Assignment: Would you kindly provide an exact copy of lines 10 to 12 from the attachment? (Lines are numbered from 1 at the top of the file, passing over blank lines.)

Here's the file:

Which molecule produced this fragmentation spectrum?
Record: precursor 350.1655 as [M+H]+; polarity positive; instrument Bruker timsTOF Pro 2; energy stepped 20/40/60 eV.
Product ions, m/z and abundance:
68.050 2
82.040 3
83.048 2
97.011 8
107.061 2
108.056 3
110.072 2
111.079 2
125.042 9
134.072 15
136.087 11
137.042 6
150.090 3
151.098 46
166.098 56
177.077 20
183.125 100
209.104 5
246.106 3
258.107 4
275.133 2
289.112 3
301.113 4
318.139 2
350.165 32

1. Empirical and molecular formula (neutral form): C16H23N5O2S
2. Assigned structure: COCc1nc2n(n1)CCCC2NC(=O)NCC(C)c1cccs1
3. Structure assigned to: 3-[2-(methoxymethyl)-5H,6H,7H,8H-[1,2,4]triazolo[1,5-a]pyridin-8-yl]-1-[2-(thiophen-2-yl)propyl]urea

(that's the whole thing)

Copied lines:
110.072 2
111.079 2
125.042 9